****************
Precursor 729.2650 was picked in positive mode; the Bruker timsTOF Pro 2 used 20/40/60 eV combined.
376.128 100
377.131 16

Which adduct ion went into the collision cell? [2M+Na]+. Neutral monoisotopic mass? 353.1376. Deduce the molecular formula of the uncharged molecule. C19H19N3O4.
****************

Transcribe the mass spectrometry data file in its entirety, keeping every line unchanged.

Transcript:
Precursor 729.2650 was picked in positive mode; the Bruker timsTOF Pro 2 used 20/40/60 eV combined.
376.128 100
377.131 16

Which adduct ion went into the collision cell? [2M+Na]+. Neutral monoisotopic mass? 353.1376. Deduce the molecular formula of the uncharged molecule. C19H19N3O4.